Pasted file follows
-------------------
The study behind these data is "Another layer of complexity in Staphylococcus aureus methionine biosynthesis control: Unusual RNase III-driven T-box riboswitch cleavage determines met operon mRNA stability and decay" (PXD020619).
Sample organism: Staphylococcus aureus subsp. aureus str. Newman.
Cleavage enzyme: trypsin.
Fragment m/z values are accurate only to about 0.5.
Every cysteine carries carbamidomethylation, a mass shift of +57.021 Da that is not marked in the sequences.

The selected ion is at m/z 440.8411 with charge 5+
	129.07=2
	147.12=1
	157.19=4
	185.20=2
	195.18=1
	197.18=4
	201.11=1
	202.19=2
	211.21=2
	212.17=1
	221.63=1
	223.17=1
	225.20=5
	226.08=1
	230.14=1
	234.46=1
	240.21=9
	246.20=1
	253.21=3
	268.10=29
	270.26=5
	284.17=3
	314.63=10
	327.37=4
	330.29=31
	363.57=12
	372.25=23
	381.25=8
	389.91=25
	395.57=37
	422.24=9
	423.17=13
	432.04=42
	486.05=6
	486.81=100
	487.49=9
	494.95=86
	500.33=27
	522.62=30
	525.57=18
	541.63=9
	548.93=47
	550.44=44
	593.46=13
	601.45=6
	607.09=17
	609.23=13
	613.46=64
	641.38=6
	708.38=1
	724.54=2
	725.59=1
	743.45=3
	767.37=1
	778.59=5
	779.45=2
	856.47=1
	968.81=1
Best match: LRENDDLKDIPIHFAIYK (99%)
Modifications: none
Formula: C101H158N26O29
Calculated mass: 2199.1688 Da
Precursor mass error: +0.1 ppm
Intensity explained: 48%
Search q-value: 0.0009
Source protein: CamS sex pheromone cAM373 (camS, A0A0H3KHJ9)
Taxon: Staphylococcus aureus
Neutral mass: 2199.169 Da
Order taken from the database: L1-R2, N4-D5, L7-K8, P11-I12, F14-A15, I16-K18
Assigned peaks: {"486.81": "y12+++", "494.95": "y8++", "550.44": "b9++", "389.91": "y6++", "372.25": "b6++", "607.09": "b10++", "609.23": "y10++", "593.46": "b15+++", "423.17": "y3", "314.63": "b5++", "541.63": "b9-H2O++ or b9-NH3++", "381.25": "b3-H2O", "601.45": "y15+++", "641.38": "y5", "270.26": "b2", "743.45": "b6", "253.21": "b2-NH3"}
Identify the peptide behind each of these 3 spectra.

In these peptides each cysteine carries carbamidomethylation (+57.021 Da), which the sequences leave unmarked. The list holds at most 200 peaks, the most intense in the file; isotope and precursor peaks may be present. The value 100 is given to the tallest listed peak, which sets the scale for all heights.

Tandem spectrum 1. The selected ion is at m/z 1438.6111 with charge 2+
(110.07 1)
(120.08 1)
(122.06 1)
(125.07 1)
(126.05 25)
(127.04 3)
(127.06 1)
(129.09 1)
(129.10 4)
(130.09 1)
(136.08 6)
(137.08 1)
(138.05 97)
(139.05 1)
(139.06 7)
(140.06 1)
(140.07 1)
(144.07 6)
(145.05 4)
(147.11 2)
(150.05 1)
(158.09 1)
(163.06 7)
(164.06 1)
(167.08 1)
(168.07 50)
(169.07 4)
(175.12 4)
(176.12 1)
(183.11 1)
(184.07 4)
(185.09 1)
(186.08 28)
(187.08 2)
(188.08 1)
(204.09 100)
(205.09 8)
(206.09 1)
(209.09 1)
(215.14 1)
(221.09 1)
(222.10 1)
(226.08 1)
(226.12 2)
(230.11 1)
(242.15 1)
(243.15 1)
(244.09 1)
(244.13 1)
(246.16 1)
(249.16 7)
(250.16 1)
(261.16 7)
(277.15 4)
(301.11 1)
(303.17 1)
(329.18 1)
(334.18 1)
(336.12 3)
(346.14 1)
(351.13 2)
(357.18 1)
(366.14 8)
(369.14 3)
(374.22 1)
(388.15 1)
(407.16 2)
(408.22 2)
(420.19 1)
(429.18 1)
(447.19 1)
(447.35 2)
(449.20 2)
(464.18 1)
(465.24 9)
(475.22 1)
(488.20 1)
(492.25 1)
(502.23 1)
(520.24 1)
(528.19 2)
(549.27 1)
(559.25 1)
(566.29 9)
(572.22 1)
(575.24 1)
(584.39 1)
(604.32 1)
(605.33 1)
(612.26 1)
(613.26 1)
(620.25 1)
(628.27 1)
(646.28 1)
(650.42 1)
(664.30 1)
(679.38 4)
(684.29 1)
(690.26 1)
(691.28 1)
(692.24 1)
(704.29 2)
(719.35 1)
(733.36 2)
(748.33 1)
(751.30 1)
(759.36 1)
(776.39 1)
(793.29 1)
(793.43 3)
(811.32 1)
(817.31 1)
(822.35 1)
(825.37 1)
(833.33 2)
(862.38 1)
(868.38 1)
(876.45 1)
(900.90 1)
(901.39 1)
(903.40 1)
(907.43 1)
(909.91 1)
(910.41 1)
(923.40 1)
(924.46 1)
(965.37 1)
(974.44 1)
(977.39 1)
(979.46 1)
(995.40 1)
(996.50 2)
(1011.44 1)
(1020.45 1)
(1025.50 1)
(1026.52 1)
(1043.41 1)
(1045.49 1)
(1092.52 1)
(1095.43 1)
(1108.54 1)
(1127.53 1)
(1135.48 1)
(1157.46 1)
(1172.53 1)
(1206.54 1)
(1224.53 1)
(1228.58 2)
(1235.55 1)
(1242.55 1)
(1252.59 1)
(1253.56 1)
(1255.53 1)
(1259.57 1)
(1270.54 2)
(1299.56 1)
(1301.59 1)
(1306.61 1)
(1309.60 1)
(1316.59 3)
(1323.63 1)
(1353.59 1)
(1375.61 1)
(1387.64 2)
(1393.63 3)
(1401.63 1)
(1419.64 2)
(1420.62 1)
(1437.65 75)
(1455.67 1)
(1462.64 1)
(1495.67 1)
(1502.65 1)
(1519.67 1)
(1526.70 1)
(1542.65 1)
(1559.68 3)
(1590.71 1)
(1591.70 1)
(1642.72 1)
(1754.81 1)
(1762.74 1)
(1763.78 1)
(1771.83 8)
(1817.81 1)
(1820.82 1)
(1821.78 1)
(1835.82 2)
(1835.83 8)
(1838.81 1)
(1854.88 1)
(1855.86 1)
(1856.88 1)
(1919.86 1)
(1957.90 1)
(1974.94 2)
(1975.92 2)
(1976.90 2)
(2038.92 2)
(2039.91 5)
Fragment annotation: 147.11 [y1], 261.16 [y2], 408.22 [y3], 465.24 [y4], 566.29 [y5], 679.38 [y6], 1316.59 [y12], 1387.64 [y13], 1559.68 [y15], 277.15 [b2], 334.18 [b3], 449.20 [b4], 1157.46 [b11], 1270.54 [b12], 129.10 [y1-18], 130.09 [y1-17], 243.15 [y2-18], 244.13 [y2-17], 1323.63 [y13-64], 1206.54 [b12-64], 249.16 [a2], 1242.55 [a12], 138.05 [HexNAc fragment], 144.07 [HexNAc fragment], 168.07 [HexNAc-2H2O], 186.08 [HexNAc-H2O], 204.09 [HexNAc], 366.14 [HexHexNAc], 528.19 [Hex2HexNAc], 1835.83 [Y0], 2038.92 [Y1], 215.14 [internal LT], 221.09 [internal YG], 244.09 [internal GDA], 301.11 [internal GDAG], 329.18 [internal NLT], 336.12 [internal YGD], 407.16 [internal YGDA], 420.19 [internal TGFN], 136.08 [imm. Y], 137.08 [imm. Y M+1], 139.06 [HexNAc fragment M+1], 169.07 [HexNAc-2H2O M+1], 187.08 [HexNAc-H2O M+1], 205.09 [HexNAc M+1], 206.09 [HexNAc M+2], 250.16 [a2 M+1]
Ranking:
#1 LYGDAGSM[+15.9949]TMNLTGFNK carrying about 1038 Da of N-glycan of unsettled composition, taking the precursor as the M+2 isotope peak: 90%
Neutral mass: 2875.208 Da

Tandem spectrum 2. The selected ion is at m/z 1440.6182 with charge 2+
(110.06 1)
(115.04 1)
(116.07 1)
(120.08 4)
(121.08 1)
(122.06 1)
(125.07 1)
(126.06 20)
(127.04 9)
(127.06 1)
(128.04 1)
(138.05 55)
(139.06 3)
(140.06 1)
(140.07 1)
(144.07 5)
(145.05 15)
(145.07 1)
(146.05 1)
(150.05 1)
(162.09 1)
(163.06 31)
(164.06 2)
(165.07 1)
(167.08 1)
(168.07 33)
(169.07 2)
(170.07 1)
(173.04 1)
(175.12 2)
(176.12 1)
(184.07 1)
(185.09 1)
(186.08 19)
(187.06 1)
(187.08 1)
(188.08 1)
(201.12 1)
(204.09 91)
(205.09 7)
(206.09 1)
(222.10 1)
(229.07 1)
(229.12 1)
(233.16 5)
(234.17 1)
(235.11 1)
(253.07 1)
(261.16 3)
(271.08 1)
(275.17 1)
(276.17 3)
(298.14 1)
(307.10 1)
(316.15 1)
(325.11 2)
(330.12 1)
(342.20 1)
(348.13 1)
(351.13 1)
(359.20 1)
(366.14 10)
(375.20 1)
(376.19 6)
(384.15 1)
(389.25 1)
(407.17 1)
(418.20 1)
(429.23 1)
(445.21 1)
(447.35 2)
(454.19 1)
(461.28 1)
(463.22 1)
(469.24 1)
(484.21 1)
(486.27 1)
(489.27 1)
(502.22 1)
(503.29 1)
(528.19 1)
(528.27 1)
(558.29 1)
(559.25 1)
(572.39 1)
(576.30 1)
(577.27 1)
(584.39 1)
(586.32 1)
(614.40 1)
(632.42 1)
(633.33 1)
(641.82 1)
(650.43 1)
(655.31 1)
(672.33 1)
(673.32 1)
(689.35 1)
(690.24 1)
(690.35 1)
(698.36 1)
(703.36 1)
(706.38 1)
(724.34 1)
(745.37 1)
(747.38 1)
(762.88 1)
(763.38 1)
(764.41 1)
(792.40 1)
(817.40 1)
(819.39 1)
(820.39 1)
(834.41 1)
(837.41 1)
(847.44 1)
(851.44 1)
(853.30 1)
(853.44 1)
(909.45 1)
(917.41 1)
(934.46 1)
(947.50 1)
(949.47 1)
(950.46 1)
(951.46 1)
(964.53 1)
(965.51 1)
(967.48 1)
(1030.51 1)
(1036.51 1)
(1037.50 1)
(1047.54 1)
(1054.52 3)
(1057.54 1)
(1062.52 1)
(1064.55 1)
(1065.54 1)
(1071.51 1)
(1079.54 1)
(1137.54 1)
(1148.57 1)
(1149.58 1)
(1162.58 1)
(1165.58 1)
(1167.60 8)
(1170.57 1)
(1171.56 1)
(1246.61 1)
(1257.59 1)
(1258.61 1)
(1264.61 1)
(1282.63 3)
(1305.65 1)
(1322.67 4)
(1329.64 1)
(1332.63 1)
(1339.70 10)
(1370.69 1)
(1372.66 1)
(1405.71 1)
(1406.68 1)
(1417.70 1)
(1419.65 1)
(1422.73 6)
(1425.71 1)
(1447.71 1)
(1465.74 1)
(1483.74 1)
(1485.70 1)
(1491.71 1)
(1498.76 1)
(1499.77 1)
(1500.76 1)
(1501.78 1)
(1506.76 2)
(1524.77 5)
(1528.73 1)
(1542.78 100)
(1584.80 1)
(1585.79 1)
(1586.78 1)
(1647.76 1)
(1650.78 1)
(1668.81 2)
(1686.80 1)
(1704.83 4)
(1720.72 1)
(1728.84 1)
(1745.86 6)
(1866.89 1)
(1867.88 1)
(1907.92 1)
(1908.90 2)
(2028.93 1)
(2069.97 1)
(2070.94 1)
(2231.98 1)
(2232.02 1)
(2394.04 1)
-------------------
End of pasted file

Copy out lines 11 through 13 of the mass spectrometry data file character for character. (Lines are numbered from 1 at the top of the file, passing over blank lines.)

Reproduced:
	195.18=1
	197.18=4
	201.11=1